How to Succeed in Mommy Blogging: Cursing, Sex, and Vaginas


Recently I attended a lovely Ladies Who Blog luncheon with other mommy bloggers whose ambitions ran the gamut from “I’m just doing this so I don’t go crazy being a full-time mom” to “my agent is packaging me for a web series.” The idea behind the gathering was to pry us away from our laptops so we could interact with real live women who write the blogs, trade ideas, and offer support. General networking stuff.

Somewhere between the Israeli couscous salad and the mini-cupcakes, the conversation shifted to an analysis of a particular brand of snarkiness that accompanies some of the most widely read mommy blogs. The writers of these Snarky Blogs wave their snark flag proudly, often warning readers that if they can’t handle truckdriver-worthy profanity and torrents of sarcasm, they should get the f**k off their f**king site.

I have a theory about the genesis of the Snarky Mommy genre. The Snarky Mommy blogger is yin to the gloriously fulfilled mommy yang. Rip off the June Cleaver body suit and you’ll find a bedraggled Sylvia Plath gazing longingly at the oven. The Snarky Mommy genre gives voice to the Chinese foot-binding kind of pressure that our culture puts on women to conform to a saint-like model of mommydom:

Good mothers speak in beatific tones always, even in the toy aisle at Costco.

Good mothers make their own baby food and think it’s the cutest thing ever when their infant hurls onto the cashmere sweater they knitted during naptime.

Good mothers would never dream of weaning before their child is in preschool so they can toss back a mojito.

Given the oppressive, judgmental stance towards mothers these days, it’s refreshing to behold a counterpoint emerge in the zeitgeist. The Snarky Mommy Grand Dames, Dooce being the richest, and leading the pack, do what they do quite well. They are seasoned wordcrafters, and they have perfected a singularly brazen, irreverent and appealingly crass style that’s distinctive and laugh-out-loud funny.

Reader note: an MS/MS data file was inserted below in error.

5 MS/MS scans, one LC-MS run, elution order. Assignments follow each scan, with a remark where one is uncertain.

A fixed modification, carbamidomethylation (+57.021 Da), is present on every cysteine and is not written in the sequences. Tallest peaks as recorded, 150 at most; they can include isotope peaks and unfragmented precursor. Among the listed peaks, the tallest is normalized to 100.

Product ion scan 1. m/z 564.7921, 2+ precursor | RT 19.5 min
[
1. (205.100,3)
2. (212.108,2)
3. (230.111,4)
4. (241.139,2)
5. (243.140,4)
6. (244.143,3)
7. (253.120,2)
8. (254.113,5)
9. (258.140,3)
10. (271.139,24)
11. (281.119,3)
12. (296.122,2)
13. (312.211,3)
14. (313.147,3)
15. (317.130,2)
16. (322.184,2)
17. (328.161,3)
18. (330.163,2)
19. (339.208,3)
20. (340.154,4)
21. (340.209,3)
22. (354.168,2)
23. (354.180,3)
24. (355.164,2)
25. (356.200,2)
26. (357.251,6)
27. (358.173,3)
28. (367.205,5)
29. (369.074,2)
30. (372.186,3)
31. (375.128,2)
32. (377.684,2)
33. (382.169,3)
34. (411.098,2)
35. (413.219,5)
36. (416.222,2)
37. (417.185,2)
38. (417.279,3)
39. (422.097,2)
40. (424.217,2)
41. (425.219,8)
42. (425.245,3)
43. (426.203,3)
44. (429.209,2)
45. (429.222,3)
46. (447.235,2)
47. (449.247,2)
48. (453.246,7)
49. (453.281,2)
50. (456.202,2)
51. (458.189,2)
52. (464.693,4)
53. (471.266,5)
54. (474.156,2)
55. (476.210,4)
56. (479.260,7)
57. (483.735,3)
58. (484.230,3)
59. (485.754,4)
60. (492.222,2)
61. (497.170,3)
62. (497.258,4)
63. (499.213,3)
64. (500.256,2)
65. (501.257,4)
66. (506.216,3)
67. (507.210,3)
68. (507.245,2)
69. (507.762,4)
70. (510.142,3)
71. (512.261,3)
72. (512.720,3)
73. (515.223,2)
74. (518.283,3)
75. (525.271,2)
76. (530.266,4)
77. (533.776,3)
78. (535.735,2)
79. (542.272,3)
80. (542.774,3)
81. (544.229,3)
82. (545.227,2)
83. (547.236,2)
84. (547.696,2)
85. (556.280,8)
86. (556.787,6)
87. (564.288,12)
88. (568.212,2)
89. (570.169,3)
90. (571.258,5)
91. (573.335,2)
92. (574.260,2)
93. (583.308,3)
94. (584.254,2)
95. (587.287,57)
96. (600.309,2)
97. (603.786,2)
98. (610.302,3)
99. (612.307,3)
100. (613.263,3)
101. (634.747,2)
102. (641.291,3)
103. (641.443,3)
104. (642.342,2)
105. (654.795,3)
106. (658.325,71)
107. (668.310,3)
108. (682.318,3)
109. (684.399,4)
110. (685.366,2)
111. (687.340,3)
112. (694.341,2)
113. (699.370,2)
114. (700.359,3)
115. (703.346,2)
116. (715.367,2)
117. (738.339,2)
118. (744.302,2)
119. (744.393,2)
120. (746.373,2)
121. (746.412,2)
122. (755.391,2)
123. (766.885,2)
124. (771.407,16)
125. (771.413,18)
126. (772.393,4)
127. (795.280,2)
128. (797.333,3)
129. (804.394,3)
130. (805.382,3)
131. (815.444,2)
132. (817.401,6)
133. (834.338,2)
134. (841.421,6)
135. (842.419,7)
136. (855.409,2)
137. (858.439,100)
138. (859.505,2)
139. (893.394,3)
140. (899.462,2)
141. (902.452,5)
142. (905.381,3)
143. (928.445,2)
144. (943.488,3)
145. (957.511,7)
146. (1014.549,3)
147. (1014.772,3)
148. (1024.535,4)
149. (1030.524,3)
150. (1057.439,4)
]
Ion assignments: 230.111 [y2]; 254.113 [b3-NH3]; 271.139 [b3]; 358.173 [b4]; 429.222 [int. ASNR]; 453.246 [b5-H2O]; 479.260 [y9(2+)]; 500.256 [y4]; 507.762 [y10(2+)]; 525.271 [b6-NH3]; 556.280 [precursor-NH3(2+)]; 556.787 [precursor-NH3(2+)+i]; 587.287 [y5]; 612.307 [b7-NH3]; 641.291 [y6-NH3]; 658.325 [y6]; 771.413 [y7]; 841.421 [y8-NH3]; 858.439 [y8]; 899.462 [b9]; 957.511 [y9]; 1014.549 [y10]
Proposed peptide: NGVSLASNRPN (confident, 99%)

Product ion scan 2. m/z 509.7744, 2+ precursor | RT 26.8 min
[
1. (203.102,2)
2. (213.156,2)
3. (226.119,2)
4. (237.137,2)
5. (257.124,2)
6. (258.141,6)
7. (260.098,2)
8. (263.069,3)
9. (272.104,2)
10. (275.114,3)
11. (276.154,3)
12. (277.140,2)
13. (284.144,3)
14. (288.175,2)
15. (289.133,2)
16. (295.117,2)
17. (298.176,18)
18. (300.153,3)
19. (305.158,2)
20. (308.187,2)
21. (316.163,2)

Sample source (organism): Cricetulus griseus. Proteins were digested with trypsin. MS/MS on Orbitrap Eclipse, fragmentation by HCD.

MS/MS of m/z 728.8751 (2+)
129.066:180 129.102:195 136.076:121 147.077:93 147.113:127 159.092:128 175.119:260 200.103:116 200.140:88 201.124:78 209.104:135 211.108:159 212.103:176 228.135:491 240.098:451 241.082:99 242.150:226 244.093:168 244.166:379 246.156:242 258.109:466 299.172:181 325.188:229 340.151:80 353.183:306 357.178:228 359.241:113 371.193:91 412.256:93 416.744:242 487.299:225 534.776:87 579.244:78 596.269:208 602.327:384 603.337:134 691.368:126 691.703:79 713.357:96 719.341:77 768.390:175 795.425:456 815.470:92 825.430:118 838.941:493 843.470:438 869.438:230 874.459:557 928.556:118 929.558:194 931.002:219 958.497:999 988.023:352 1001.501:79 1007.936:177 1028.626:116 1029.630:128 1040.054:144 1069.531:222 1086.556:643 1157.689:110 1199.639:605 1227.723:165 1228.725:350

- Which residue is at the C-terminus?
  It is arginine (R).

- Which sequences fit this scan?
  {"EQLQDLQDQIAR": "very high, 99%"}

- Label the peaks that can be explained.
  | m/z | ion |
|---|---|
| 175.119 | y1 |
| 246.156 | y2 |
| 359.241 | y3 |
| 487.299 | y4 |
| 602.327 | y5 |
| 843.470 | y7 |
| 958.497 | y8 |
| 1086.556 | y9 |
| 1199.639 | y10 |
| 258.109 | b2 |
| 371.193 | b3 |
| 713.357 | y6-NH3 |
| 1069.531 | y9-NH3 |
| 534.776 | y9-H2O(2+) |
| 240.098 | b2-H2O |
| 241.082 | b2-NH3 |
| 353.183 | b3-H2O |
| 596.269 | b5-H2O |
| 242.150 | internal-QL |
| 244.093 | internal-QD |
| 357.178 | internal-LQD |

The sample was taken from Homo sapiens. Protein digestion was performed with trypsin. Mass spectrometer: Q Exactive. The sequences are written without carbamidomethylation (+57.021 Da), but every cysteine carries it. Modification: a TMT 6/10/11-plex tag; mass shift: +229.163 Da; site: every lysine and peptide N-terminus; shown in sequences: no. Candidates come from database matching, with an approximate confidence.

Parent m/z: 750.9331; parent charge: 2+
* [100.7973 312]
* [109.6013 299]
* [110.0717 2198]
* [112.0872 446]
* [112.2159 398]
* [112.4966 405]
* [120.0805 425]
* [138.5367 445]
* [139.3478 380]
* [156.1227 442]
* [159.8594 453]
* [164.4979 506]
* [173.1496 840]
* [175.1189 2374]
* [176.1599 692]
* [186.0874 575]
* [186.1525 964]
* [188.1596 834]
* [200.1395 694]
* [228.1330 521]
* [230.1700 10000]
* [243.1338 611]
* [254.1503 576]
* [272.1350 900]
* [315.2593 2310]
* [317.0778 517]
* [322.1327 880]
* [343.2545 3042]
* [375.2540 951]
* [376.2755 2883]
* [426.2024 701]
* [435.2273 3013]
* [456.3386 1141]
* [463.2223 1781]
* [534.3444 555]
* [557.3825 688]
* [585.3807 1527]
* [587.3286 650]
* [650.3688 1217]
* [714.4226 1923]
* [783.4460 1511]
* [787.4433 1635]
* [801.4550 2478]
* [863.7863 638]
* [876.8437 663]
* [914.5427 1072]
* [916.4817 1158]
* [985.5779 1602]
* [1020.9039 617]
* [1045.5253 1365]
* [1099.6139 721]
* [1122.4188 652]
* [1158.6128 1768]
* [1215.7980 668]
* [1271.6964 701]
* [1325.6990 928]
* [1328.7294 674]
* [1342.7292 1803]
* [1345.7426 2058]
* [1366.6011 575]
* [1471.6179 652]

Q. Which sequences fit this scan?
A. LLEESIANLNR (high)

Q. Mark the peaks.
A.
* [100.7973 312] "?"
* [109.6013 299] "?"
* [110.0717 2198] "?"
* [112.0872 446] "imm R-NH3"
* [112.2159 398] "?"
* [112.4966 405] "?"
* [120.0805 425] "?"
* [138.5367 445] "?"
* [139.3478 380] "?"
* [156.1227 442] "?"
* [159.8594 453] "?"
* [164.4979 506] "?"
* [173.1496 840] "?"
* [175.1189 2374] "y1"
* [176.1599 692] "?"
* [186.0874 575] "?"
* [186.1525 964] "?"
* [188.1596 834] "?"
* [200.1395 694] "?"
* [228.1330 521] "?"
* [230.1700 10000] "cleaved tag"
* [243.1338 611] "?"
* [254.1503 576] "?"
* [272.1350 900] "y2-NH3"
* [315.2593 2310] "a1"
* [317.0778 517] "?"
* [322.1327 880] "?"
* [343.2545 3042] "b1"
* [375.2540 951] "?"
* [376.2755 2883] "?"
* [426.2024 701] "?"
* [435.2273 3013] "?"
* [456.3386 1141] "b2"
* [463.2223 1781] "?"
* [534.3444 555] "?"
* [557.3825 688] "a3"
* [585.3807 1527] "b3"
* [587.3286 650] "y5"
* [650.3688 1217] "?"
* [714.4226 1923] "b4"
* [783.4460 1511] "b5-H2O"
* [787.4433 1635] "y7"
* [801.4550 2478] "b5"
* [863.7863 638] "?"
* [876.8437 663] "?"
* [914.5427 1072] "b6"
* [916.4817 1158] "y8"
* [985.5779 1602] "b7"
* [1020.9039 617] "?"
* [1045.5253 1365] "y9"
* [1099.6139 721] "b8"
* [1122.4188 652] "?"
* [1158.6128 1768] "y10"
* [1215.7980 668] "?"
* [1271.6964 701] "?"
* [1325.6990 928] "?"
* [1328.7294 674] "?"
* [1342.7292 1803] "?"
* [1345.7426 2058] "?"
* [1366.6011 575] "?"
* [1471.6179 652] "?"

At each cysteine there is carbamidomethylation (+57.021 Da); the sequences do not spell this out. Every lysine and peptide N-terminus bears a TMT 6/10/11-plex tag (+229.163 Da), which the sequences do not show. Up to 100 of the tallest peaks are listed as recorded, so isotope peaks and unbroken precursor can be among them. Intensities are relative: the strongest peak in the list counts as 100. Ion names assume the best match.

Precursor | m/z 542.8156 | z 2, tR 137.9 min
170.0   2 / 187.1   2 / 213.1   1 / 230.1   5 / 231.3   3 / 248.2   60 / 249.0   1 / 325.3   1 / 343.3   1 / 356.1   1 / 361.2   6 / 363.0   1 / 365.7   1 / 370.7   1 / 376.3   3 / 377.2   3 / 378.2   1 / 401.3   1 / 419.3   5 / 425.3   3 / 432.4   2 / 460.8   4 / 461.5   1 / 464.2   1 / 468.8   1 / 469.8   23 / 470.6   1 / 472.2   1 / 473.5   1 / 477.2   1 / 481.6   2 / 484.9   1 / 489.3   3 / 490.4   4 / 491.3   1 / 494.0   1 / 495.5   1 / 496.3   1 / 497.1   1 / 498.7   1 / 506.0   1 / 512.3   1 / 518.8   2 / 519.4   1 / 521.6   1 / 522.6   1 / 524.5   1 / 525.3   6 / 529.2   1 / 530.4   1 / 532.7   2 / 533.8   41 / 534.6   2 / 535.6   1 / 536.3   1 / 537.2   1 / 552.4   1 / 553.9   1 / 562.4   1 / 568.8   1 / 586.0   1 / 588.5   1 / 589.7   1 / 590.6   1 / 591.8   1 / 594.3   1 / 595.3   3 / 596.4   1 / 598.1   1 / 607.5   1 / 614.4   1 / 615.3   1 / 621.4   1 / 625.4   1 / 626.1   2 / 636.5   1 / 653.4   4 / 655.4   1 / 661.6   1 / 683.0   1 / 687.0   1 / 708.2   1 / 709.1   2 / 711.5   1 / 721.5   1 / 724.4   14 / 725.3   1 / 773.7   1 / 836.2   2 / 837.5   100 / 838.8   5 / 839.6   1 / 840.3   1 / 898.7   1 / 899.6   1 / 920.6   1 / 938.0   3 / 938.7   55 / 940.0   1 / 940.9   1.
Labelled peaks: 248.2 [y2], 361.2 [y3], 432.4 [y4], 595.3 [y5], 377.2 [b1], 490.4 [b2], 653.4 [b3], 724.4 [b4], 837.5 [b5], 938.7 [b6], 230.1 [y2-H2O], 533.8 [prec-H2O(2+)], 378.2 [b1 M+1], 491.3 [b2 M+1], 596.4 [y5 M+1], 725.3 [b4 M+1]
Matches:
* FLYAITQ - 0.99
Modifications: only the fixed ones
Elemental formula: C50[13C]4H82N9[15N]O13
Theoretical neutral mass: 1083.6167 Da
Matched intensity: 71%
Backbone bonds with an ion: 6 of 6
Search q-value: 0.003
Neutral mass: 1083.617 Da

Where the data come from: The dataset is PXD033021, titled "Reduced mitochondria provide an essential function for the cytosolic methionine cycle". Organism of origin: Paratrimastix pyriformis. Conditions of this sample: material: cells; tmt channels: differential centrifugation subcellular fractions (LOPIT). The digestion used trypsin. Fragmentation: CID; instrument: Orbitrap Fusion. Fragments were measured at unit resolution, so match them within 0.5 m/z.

But when any pop culture brand hits it out of the park, imitators go forth and multiply almost overnight. For instance: How many vampire books and Annoying Housewife reality TV mutations do we really need? The more these derivatives spawn, the more they sound alike and the less punch they pack.

Maybe it’s just my Uptight WASP upbringing rearing its prissy head, but there are a few Snarky Mommy trademarks that, when used indiscriminately, I’d rather not read.

Snarky Bloggers curse with pride and gusto. They issue proceed-with-caution warnings to prospective readers.

Snarky Bloggers announce that they’re just about to have sex with their husbands and they report on their activity, post-coitus.

Snarky Bloggers discuss the state of their post-breastfeeding breasts as well as their vaginas, aka “va-jay-jays.”

The Snarky Blogger celebrities have branded themselves and boast huge readerships. Dooce has over 1,500,000 Twitter followers. The Bloggess and Scary Mommy both have over 178,000. What does this mean? It means that Dooce, at least, is successful enough to support her family in a high-end lifestyle. I don’t know what The Bloggess or Scary Mommy make, but I imagine they don’t need day jobs. Which begs the question:

Do you have to curse or reference your vagina in order to be a successful Mommy Blogger?

Before I come across as too snarky myself, let me just say that I champion every blogger’s right to have her particular bloggy voice. For some bloggers, peppering their posts with curse words and airing intimate laundry comes naturally and they do so with aplomb. The Bloggess swears like a sailor, writes a sex column, and is perhaps one of the funniest people in the blogosphere. Her post about Mommy Business cards makes me howl every time I read it.